Monday, October 29, 2012

first gift

When I was a child, had this feeling that inanimate objects were often conscious, with feelings and such. I realized most adults would scoff at the idea, but I figured it was still best to act accordingly. This fact explains the bright green and orange canvas shoes I told my parents to buy, since I figured they were so ugly no one else would want them. It also explains a habit I had when coloring. I recall, on more than one occasion, coloring things in a certain order. I "brought to life" all the background of coloring book pictures before finally coloring the main subject's body. Last of all, I colored his eyes, so he could be presented with the glorious sight all at once. I had colored his world! I was presenting him with the most amazing gift he had ever seen.

Our family has worked all summer to try to make something beautiful out of the chaotic property we inherited when we purchased the lot adjacent to our house. We've worked to turn a gravel drive used to work on cars (complete with various odd parts left from previous owners) into a beautiful garden with a hill (which takes serious effort when you live in a midwestern town) and a stream flowing through it. We want to be able to have a place to rest and enjoy. We want our young children to be able to roam through it, eat the food from it, play in it, work in it, and enjoy it with us. It's like our own messy microcosm of The Garden.

This fact is what immediately came to mind on a recent study of the creation story in Genesis. God took all this time and effort to make a beautiful place for us out of the chaos. He made skies, lands, desserts, mountains, plains, and all the plants and animals that occupy them. He planted a beautiful garden with rivers flowing through it. He got everything just right and then placed us there. He wanted us to be able roam through it, eat the food from it, play in it, work in it, and enjoy it with Him. It was a place to rest from His work and enjoy creation with us.

As humans do, we thought we could figure out the best use of the gift on our own. We broke the garden. (This fact is not lost on my daughter, who is human and likes to dismantle our stream bed in her effort to make the rocks lining it "clean." Even more parallel, she likes to pick all the apples we specifically tell her not to pick...yet.) Would that we would have instead consulted Him! But God had given us all this beauty to do with as we pleased, whether it pleased Him or not. He enjoyed all He had done, happy to have presented His children with this wonderful gift.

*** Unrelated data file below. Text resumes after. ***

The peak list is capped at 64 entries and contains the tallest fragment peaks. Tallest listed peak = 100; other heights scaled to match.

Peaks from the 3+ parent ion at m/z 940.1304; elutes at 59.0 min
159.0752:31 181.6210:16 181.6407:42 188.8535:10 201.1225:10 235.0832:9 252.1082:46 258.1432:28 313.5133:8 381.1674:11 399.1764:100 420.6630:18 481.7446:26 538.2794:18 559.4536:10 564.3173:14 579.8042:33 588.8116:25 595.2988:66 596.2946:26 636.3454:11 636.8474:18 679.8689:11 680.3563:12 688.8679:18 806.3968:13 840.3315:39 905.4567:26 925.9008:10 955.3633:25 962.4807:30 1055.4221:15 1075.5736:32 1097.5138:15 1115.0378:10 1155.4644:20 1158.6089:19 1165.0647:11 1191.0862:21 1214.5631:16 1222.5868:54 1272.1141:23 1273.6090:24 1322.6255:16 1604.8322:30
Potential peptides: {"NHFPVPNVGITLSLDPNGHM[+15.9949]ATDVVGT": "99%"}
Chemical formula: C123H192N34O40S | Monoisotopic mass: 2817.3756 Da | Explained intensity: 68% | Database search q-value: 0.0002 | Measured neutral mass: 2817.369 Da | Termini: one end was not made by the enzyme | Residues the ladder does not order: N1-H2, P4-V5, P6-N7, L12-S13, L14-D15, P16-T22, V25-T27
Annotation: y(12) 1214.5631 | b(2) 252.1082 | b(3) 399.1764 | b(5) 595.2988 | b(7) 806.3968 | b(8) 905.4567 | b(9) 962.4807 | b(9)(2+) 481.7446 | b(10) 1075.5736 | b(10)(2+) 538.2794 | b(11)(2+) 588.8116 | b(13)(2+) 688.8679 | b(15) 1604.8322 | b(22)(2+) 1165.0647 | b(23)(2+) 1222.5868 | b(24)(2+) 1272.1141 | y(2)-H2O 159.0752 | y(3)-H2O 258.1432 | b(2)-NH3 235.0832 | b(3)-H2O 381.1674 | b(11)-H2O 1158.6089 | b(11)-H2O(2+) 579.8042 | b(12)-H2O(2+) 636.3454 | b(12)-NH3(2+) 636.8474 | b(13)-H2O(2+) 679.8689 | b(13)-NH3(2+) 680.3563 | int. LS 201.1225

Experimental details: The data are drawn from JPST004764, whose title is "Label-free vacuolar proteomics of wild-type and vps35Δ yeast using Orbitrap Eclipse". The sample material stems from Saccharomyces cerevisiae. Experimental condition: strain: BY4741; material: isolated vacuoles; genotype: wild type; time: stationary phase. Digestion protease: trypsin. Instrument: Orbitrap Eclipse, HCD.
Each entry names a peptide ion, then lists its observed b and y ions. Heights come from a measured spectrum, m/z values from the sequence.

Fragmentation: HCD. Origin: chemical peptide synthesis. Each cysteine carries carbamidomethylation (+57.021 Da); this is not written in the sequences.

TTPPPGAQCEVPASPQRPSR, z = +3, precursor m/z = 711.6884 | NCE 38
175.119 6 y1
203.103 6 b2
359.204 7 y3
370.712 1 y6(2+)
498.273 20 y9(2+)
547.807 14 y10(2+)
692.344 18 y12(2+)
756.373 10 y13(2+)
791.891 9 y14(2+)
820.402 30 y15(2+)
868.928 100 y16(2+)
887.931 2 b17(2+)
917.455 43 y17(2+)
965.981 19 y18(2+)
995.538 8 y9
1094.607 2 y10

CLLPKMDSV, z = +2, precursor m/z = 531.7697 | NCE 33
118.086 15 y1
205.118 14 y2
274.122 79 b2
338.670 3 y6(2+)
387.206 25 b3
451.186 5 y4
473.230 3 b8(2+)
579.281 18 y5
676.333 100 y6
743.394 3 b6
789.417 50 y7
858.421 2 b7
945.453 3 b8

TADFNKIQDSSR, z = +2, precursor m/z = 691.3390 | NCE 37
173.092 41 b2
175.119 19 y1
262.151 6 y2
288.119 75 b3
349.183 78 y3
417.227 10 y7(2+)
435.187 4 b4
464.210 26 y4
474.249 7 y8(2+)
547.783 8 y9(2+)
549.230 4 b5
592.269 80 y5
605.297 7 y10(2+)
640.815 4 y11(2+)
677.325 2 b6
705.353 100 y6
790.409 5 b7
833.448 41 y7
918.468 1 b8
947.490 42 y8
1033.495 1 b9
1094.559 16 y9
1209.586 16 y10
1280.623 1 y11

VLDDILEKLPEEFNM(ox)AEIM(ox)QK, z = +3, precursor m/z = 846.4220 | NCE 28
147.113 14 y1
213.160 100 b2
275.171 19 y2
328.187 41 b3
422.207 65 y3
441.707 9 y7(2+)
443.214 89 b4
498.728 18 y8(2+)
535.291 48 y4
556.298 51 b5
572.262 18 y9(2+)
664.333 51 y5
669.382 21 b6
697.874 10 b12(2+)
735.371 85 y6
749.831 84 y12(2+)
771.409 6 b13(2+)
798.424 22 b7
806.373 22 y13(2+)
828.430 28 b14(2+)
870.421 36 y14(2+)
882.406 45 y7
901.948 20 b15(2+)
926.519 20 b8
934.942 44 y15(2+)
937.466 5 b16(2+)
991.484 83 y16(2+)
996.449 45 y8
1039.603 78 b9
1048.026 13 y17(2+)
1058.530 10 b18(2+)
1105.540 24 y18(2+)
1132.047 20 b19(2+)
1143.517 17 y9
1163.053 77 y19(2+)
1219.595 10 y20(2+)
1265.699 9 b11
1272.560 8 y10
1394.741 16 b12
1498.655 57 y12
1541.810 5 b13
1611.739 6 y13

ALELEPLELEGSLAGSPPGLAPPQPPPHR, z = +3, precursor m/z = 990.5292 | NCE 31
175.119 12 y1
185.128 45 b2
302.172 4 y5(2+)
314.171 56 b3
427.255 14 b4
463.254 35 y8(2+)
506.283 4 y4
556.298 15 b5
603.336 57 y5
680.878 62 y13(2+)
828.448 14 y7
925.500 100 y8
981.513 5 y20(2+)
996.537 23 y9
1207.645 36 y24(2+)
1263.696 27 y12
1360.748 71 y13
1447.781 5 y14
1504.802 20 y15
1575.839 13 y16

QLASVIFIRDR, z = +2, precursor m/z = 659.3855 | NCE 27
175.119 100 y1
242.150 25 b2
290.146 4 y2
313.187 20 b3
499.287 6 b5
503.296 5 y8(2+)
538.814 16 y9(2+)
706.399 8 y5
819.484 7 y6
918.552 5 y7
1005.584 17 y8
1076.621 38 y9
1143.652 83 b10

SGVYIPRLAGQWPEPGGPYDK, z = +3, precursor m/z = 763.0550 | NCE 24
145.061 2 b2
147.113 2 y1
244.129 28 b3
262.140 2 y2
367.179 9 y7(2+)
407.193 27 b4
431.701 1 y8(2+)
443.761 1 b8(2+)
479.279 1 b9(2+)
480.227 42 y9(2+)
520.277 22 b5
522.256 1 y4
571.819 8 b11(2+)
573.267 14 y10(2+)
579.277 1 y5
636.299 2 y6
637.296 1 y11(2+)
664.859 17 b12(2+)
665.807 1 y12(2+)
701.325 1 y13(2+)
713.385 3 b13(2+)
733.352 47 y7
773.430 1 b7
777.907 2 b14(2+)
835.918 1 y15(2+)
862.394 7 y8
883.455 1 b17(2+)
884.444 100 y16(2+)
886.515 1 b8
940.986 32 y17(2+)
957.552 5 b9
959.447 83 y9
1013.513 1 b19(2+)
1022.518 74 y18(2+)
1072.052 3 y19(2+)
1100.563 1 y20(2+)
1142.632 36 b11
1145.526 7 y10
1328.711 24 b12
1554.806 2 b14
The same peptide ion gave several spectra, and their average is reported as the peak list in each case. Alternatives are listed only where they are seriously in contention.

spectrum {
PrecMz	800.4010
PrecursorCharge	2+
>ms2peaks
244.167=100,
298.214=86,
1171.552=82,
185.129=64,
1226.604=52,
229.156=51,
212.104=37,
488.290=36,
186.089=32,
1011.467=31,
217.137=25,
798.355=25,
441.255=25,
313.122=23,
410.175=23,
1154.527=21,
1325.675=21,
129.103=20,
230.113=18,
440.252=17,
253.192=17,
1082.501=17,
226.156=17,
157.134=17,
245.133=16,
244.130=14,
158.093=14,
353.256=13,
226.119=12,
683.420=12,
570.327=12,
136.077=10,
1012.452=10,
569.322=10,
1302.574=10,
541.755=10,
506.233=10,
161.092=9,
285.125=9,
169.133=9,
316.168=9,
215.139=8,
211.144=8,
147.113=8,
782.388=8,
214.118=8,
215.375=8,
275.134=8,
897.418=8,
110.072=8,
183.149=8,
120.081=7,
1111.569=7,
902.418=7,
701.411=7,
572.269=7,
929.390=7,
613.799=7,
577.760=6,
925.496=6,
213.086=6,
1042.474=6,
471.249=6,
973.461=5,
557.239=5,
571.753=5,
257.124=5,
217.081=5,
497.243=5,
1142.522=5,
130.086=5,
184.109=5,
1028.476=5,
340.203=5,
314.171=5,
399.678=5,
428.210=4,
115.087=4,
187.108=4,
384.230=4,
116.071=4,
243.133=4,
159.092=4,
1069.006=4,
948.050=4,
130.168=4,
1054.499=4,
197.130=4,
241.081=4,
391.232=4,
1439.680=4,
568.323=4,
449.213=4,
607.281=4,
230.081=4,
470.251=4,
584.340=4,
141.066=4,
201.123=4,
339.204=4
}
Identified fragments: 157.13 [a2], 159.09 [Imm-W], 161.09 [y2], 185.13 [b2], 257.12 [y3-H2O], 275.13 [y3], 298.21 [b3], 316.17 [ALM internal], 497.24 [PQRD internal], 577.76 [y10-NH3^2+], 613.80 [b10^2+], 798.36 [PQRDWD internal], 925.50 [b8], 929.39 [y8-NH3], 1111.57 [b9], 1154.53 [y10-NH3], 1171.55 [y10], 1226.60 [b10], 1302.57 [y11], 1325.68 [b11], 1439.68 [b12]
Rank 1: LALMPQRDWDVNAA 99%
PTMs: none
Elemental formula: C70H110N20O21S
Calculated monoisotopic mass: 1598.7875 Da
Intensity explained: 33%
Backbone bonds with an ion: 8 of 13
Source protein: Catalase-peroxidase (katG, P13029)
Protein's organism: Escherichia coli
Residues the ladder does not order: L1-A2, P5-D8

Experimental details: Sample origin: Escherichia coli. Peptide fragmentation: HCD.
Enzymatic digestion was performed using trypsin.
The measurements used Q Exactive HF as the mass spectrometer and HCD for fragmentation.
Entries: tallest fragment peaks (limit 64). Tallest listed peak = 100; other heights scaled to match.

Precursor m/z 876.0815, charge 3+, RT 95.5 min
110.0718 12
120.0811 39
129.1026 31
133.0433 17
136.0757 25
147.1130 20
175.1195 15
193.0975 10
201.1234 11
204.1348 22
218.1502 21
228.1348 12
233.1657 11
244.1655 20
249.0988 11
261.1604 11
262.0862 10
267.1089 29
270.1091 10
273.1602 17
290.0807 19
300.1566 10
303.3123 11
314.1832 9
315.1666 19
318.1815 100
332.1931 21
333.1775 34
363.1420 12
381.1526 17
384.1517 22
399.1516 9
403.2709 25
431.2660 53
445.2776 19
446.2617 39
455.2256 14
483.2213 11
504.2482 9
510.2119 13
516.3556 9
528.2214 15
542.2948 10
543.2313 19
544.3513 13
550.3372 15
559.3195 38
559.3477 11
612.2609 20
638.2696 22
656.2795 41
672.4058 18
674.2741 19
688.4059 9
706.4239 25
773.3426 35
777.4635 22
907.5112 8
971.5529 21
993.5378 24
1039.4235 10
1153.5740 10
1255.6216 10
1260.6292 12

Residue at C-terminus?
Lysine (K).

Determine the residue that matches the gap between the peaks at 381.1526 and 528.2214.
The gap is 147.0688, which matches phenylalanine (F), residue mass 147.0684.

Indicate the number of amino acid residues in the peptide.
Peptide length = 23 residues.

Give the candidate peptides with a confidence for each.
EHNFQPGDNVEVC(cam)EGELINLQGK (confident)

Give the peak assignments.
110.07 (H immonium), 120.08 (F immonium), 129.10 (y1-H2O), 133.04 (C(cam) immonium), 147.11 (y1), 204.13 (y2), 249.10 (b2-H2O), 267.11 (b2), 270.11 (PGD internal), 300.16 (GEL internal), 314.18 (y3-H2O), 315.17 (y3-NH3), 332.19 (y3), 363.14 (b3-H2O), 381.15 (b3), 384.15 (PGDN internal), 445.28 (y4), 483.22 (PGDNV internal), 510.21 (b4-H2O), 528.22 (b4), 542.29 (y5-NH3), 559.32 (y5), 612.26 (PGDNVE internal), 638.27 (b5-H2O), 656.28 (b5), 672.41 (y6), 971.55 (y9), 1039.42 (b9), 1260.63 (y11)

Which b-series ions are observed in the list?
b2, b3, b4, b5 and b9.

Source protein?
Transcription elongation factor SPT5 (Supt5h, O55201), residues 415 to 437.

Though small and cute in comparison, these are the ways I have of relating to how God might have felt at creation. As a child and now as an adult, there are things I've made to present to someone else that are deeply meaningful to me. Maybe you have those sorts of things, too. We spend a our time and resources making something that tells of who we are and we give it to or enjoy it with someone else. We anticipate their response because we know we're presenting them with a good gift. But God's first gift is not very much like those things, firstly due to issues of scale. The world is vast; things we make generally are not. God's first gift to us is also different in kind. The things we make are not original; they are rearrangements or combinations of other things we have or found. But God made living things along with everything needed for their sustenance and ours.

I recently took a break from making my own small
curving stream to enjoy one a little more majestic. 

Because of these great differences in kind and scale of the masterpiece presented, reverent reflection is required. The stakes involved in this gift receiving are much higher. We may rightfully be in awe if VanGogh had presented us with one of his paintings, but a much more serious, joyful, and awe-filled response is required with the presentation of an entire working planet (or even just our corner of it) along with its other inhabitants. What is an appropriate response from us, God's children, upon being presented with this gift and its requisite responsibility?

There is, perhaps, an array of potential responses to such an extravagant gift. Like my three-year-old, we can respond by dismantling in an effort to help it conform to our idea of "good." As the crowning work on our page of the coloring book, we could remain speechless about the matter. Or we could mutter a quick "Thanks," before tearing through our page in a rush to get to what lies beneath. We could spend time talking about it with God. We could accept the invitation to enjoy and extend the invitation to others. We could spend some time in awe. We could stand forever in fear and trembling. Someone just colored our eyes. How, then, shall we live?